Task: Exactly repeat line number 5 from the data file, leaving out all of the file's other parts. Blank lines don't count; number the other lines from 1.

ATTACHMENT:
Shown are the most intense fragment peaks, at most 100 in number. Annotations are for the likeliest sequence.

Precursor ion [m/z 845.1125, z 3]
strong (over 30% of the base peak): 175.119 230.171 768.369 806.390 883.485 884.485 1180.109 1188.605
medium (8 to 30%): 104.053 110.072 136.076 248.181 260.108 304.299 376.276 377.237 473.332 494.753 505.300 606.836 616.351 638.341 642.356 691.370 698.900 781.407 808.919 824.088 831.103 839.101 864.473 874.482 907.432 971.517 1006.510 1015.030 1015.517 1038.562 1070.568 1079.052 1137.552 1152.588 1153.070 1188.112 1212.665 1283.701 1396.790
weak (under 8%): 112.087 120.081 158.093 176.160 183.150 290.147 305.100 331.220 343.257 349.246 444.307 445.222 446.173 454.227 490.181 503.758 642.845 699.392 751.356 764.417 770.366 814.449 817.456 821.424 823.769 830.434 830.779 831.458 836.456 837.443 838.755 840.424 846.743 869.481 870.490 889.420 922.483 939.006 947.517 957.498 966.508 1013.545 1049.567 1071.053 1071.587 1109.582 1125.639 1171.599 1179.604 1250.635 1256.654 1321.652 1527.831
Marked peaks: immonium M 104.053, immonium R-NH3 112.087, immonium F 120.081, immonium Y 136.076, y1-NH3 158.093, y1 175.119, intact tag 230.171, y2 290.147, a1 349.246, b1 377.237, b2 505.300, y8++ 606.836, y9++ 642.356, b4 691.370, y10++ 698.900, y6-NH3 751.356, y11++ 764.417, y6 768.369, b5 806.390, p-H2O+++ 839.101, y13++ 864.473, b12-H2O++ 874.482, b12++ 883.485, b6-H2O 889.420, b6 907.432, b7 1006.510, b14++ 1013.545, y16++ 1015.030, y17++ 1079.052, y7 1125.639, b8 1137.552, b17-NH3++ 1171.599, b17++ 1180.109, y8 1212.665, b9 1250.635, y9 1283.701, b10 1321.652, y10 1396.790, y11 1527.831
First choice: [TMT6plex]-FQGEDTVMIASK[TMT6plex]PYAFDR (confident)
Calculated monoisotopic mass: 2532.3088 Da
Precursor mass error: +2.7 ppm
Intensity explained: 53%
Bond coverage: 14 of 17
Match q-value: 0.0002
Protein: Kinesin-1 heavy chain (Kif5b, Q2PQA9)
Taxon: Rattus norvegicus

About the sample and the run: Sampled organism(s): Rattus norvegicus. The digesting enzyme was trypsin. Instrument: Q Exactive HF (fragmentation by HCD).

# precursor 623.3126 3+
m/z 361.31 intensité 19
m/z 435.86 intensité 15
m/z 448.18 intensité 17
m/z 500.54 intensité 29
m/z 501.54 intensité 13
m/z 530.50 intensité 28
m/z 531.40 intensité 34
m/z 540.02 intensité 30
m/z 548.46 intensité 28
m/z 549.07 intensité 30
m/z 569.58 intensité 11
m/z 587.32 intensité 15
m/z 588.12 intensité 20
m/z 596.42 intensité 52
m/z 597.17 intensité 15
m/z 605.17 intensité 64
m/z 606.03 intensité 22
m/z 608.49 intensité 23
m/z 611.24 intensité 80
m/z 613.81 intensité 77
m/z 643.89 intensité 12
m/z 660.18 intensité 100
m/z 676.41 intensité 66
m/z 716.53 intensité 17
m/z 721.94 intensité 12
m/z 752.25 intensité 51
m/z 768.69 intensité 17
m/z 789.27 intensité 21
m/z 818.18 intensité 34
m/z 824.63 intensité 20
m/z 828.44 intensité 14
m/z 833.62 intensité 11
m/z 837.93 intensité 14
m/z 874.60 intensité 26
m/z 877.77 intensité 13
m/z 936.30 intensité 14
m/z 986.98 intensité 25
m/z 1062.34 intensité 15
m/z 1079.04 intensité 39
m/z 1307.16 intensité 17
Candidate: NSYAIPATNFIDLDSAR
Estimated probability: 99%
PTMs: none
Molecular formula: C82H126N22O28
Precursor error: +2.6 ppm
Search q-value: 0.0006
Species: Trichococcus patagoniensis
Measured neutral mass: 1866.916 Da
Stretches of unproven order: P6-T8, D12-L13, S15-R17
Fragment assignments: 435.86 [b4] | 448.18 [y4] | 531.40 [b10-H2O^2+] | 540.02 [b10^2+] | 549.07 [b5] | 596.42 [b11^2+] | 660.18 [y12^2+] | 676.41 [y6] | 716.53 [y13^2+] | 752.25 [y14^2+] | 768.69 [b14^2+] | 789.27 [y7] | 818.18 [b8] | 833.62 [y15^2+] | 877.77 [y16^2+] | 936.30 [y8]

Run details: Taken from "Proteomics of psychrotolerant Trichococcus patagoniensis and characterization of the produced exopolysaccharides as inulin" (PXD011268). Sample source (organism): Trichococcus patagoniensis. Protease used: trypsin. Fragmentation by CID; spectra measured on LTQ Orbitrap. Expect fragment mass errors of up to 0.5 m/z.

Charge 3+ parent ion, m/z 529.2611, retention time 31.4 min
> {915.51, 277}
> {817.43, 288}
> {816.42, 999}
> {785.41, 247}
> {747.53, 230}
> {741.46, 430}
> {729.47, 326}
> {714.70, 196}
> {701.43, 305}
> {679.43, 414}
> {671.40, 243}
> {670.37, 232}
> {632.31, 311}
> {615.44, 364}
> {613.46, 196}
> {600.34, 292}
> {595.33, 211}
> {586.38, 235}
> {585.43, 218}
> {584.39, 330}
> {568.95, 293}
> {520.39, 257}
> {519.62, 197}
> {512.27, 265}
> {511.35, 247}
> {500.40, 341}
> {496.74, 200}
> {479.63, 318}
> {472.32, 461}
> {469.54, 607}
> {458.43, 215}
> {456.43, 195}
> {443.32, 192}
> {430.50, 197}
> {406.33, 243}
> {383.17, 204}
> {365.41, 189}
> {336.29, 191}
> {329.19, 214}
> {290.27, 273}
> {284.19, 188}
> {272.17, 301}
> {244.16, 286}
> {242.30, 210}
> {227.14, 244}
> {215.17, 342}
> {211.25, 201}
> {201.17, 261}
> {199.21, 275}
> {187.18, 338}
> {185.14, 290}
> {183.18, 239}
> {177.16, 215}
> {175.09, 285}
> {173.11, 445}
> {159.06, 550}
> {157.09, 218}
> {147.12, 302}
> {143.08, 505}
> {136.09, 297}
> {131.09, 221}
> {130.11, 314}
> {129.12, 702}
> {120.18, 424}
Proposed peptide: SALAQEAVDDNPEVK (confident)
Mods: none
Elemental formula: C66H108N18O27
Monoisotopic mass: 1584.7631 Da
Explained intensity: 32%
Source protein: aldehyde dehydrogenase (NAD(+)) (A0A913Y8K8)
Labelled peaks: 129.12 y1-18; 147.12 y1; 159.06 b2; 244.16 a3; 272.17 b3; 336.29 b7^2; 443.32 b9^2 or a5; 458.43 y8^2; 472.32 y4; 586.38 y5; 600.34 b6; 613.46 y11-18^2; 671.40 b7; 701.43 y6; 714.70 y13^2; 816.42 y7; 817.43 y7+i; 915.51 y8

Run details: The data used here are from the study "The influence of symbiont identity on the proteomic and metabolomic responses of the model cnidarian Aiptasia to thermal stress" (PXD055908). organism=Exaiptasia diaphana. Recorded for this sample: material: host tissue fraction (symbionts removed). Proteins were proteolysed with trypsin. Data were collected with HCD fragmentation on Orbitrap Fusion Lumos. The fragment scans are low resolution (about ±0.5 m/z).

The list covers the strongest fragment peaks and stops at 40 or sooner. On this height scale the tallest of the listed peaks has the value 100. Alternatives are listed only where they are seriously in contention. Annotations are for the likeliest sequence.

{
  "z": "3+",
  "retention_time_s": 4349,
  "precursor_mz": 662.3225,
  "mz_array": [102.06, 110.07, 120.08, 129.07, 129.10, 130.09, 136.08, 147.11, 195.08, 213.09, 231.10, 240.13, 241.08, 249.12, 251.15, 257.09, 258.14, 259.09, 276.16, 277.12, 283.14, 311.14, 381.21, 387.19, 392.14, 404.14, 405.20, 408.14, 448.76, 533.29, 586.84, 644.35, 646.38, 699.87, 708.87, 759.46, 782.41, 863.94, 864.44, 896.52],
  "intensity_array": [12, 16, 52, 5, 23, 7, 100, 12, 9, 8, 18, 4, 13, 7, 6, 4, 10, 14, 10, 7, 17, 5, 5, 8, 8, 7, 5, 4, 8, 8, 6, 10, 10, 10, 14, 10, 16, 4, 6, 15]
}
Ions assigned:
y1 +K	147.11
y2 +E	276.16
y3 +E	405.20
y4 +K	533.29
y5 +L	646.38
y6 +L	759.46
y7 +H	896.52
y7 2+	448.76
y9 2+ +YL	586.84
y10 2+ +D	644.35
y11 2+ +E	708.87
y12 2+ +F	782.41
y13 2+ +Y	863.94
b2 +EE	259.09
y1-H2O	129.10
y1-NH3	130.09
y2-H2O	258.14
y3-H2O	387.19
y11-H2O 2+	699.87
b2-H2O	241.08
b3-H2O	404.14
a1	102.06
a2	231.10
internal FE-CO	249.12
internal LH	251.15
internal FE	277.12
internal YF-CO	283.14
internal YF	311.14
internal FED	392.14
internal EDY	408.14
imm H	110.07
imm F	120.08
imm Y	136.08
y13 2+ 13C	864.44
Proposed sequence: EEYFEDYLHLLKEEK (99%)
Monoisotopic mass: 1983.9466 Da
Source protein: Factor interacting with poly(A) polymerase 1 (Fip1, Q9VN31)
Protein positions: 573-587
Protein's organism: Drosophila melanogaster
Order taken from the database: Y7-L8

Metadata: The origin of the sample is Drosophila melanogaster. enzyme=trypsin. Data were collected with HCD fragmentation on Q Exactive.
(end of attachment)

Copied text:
weak (under 8%): 112.087 120.081 158.093 176.160 183.150 290.147 305.100 331.220 343.257 349.246 444.307 445.222 446.173 454.227 490.181 503.758 642.845 699.392 751.356 764.417 770.366 814.449 817.456 821.424 823.769 830.434 830.779 831.458 836.456 837.443 838.755 840.424 846.743 869.481 870.490 889.420 922.483 939.006 947.517 957.498 966.508 1013.545 1049.567 1071.053 1071.587 1109.582 1125.639 1171.599 1179.604 1250.635 1256.654 1321.652 1527.831